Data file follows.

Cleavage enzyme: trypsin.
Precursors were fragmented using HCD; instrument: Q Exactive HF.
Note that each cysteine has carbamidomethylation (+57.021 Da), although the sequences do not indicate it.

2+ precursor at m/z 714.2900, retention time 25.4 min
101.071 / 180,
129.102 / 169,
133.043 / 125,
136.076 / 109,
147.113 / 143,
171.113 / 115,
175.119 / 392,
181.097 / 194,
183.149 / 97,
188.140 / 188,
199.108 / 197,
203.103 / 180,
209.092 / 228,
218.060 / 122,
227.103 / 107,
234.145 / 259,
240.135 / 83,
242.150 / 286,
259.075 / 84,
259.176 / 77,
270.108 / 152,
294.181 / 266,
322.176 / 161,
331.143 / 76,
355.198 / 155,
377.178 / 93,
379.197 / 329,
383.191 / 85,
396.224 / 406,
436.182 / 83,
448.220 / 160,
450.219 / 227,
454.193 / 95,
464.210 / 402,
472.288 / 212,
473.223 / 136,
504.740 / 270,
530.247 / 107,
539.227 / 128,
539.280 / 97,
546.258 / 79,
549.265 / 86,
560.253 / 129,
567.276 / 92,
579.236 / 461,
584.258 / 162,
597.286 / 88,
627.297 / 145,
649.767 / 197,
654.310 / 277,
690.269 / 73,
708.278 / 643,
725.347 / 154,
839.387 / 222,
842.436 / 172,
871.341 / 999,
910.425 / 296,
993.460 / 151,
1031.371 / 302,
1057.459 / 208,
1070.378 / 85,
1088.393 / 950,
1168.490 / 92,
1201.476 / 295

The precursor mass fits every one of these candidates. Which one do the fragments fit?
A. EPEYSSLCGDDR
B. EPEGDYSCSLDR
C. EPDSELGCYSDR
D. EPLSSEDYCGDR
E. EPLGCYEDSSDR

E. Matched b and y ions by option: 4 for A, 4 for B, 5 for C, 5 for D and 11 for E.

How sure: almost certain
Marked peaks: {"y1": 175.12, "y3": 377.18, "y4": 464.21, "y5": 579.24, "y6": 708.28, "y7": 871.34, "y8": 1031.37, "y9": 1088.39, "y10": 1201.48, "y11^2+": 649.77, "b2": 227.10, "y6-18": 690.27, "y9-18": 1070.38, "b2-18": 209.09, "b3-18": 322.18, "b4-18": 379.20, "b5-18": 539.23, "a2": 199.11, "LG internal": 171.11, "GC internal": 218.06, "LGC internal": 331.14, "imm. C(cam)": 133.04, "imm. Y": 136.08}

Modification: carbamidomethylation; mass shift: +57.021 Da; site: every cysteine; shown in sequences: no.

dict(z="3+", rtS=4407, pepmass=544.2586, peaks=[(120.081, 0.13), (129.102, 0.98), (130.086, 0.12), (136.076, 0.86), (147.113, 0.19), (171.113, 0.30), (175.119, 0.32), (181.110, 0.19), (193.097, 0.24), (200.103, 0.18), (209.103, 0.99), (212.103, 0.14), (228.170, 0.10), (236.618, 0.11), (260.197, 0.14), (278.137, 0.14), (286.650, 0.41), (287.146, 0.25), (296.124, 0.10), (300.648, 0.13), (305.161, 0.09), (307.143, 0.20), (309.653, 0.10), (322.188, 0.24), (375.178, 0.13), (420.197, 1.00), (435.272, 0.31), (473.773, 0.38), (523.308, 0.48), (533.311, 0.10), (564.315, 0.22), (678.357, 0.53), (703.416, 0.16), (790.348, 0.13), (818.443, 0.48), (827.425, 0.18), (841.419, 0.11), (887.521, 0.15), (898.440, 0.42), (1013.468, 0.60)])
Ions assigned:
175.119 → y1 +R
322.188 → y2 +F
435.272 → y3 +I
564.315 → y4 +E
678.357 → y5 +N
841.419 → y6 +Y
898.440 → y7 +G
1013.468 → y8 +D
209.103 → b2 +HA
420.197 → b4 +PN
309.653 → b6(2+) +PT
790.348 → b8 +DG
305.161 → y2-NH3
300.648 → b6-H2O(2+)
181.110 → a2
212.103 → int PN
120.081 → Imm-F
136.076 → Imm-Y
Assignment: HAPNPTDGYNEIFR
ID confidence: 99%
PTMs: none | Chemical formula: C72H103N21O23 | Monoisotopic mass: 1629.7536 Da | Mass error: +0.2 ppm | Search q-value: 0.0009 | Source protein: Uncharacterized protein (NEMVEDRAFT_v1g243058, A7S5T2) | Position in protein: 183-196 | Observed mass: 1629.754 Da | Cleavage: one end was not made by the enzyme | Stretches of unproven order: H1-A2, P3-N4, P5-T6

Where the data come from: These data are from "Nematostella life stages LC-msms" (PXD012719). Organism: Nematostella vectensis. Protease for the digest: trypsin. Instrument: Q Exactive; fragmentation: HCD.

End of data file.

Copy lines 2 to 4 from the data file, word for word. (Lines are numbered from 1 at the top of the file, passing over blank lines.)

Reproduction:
Precursors were fragmented using HCD; instrument: Q Exactive HF.
Note that each cysteine has carbamidomethylation (+57.021 Da), although the sequences do not indicate it.

2+ precursor at m/z 714.2900, retention time 25.4 min